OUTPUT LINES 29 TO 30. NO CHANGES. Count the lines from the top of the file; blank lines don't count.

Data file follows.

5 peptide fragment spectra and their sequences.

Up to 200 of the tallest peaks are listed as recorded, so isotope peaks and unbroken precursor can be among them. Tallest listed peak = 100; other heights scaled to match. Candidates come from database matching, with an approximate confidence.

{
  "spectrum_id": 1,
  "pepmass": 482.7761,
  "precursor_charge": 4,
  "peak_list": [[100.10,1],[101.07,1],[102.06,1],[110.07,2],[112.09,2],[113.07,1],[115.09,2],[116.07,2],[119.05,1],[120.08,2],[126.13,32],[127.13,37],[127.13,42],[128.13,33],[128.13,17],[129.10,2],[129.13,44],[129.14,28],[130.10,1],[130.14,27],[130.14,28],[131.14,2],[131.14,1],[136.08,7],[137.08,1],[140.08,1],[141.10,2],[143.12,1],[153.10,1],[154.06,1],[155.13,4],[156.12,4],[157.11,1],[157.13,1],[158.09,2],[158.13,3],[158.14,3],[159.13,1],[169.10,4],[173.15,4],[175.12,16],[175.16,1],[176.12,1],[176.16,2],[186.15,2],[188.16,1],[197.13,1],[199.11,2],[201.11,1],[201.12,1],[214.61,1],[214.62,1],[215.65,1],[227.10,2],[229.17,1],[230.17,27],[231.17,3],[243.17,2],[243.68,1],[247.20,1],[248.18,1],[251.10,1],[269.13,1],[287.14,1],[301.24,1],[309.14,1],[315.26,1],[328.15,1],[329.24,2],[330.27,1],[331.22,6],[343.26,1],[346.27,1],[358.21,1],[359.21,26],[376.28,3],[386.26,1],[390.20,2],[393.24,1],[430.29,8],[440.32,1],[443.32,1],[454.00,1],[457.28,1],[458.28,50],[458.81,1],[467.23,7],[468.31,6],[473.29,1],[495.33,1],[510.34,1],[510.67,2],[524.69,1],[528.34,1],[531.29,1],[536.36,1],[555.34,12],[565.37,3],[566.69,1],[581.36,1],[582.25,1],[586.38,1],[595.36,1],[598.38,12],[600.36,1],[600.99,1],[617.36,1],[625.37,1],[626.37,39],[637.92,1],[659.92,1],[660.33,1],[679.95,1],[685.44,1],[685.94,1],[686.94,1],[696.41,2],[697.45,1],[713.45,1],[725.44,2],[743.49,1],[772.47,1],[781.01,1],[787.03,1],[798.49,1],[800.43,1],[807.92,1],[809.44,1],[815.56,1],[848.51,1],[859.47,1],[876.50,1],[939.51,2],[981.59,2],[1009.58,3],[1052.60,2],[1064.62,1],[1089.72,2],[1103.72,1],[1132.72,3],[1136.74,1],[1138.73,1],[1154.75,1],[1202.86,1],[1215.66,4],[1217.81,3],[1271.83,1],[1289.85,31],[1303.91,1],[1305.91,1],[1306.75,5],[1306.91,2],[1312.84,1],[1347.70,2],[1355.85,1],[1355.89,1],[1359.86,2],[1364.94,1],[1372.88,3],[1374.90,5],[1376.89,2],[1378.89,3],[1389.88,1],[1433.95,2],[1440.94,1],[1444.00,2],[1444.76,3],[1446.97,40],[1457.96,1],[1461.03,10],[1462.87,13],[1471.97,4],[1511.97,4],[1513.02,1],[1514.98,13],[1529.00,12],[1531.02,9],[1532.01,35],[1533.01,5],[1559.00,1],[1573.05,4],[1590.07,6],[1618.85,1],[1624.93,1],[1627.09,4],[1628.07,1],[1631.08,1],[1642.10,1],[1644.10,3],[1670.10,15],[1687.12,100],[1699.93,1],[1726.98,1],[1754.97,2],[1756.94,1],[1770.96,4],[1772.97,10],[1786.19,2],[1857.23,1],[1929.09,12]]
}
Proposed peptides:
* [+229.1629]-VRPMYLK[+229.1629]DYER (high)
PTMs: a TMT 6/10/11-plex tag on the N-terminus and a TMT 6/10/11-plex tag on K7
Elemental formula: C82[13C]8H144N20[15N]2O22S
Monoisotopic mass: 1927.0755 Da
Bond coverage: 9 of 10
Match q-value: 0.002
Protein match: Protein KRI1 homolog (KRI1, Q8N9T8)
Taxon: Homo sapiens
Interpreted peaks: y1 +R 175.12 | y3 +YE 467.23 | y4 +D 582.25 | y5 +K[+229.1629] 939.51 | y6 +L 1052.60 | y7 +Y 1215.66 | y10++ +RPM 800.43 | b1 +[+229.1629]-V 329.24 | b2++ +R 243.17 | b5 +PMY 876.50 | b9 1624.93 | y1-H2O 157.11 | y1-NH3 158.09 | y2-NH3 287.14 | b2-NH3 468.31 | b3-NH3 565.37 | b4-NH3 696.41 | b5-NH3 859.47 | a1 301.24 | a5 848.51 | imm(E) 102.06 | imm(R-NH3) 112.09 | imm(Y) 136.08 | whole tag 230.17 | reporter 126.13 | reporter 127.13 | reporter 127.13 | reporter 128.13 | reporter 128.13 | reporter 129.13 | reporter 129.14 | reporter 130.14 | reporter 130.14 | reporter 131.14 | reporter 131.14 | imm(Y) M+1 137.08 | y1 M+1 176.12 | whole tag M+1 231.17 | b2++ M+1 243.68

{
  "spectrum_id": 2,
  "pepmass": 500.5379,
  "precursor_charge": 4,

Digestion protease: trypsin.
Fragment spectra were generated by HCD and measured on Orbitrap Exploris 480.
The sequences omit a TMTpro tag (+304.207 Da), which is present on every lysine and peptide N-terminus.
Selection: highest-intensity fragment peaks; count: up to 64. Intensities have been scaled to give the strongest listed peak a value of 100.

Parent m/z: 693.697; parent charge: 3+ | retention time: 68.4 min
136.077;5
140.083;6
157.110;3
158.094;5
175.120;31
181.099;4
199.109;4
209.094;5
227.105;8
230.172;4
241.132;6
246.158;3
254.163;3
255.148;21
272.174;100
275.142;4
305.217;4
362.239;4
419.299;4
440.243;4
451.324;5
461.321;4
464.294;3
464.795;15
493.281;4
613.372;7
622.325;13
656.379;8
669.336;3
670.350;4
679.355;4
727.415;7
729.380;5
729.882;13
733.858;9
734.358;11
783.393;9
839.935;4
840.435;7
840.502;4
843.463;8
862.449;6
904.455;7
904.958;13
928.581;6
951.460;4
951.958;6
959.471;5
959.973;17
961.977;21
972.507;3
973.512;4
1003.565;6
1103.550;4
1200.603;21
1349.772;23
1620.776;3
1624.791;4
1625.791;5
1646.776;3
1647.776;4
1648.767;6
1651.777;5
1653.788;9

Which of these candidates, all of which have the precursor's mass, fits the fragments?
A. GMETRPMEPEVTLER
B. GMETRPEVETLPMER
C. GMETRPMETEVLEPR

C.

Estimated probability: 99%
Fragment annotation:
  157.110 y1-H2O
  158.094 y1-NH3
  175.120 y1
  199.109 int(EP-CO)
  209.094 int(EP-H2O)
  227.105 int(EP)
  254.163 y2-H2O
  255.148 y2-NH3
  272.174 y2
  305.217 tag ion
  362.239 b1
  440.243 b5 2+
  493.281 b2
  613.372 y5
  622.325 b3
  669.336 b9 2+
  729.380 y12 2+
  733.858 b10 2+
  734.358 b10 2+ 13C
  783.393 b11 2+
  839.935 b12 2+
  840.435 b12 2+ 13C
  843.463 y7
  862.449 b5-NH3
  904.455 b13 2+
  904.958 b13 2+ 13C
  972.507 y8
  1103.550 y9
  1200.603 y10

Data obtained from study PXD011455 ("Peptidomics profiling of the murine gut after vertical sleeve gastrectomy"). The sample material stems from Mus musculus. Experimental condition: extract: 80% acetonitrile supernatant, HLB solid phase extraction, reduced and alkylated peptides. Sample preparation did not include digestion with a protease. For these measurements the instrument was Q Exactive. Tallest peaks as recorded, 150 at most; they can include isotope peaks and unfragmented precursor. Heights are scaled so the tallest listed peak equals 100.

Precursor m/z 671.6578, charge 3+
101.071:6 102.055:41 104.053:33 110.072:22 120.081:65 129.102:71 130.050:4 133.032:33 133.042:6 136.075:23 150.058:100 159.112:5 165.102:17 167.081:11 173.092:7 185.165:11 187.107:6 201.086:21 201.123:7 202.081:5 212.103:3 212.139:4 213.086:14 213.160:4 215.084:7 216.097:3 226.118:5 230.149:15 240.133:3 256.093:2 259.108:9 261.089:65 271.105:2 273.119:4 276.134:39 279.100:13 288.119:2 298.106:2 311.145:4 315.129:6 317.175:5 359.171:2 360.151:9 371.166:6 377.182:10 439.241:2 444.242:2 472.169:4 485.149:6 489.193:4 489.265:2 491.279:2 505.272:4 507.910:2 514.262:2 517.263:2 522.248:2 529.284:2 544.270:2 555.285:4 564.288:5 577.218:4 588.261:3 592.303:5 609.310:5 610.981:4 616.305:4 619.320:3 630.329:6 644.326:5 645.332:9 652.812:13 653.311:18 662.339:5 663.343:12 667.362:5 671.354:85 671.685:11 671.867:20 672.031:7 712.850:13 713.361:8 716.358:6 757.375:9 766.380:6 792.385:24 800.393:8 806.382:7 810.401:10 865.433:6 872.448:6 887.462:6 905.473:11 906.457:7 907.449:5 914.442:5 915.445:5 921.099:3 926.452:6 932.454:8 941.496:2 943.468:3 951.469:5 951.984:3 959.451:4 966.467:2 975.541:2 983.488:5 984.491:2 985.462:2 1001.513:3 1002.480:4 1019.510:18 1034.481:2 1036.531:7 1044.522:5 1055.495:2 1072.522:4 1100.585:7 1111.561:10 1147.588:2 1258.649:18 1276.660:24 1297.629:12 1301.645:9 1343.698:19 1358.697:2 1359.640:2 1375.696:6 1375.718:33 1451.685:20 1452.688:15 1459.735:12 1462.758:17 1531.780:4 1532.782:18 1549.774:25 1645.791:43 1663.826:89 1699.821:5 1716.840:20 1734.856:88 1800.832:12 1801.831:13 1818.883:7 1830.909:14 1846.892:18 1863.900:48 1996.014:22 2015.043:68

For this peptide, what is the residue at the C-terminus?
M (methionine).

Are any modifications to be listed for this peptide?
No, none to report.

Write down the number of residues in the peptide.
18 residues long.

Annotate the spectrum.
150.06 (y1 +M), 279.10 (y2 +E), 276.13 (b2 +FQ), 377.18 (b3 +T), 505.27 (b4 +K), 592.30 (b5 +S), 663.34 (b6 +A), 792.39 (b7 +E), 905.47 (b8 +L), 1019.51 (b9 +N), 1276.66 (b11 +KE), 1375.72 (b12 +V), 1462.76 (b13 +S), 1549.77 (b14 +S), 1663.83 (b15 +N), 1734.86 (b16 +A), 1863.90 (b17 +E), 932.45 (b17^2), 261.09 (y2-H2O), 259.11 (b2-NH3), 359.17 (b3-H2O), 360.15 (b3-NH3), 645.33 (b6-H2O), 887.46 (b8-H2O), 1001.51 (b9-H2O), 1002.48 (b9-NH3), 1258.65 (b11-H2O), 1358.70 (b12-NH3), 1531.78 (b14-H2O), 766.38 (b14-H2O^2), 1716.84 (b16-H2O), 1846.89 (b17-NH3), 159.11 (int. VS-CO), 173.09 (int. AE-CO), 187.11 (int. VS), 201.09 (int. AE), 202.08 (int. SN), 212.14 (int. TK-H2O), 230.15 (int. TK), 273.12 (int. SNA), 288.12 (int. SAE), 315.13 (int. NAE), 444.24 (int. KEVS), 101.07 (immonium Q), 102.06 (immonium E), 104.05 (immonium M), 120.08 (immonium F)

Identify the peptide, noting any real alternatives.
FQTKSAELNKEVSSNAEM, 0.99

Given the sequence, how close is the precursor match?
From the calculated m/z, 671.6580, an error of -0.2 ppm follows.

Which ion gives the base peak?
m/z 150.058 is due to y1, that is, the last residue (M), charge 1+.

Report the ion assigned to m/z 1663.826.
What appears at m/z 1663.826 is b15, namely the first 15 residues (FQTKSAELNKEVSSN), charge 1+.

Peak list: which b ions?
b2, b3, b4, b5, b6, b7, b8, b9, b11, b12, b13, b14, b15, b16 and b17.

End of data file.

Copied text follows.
140.083;6
157.110;3